- Move the plumbing and equipment into the crawl space or inside your home.
- Carefully seal the seams and add reflective insulation around your plumbing
- Convert your attic into an air-conditioned space. To do this, move a radiation barrier and insulation to the roof slope. The spray foam insulation makes this possible. However, you need to create and follow logs to avoid trapped moisture and ventilation issues with the existing roof frame.
The point here is that if you have a hot attic space it will shorten the life of any equipment in there.
A retrofit example that works
- Seal air leaks on the ceiling. This prevents air from reaching the attic from the living space. This also prevents excessive moisture from migrating in and out of your attic.
- Install extra insulation to bring the total to over R-30 anywhere – even above the access door. Cover the tops of wooden ceiling joists at least 3 inches.
- Make sure the eaves openings are open and clear.
- Install radiation protection film over the insulation. You can get Radiant Barrier Film from many places online.
Removing or circulating attic air does not prevent radiation from transmitting heat. During the day, the air introduced is immediately heated by the surrounding structure. At night, after the sun’s source of radiation has stopped, the air brought in from the outside cools down in the attic, but this happens very slowly. As soon as the sun rises in the morning, the radiant heating process starts again.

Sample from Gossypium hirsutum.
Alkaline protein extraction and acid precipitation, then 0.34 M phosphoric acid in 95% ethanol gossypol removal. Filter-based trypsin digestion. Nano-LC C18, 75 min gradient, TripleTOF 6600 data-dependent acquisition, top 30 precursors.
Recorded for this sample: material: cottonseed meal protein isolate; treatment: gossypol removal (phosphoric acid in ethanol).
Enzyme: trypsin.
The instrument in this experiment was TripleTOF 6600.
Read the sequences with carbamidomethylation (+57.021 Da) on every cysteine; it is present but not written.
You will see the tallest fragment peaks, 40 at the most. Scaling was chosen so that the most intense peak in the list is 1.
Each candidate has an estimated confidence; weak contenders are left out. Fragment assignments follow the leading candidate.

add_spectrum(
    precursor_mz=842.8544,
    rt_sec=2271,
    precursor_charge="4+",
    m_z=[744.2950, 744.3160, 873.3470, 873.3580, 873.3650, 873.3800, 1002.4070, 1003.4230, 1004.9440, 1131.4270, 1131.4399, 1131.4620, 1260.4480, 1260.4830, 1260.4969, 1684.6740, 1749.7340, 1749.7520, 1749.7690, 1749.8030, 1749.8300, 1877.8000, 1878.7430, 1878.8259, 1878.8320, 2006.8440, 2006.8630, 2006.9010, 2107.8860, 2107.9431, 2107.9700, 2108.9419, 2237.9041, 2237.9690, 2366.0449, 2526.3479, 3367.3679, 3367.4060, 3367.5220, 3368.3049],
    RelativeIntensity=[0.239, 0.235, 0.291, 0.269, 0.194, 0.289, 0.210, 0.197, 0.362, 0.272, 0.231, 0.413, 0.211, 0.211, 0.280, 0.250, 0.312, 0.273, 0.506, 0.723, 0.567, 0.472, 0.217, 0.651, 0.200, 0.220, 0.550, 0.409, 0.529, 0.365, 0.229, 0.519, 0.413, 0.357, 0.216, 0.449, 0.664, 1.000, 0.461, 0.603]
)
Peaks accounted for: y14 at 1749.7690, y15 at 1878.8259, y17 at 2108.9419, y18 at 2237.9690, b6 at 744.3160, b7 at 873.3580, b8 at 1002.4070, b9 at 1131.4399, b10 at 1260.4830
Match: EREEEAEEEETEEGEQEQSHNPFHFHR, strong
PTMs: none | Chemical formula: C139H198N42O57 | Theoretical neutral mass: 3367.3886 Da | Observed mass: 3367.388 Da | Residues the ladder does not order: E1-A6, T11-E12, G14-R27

Attic fans can actually cause more problems than they solve.
- If there aren’t enough reveal, gable, or ridge vents, a powerful roof fan can pull air from your house through the ceiling if it’s not perfectly sealed.
- Powerful roof fans can actually retract draft stoves or water heaters by pulling combustion gases from their burners into the house.
- Good ventilation of the attic is great at preventing moisture and condensation, but not enough to keep it cool in summer.
If your house has a hot attic and ceiling in the summer, the solution is not an electric attic fan. To get rid of a hot attic, you need to have a radiation barrier between the attic space and the hot roof structure. This is best done when the house is under construction. Once built, it can be difficult or impossible to retrofit without major work on the structure. The good news is that heat alone isn’t very harmful if you don’t have plumbing or appliances in your attic. It’s just uncomfortable.
What you need to do is stop the heat from being radiated back into the house. This requires a fully sealed ceiling, a very thick layer of insulation, and radiation barriers (layers of reflective film) over the insulation to block radiation and isolate your hot attic from your cool house.
Our client ultimately decided to create an air-conditioned room in their attic with foam insulation applied to the pitched roof combined with a radiation barrier. This resulted in a completely cool attic, drastically reduced electricity costs and easy-to-maintain temperatures in the rooms on the second floor. The bottom line is that this solution provided an absolutely comfortable second floor. I will publish further details on this option later on request.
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Disclaimer of liability
The views expressed above are the author’s own.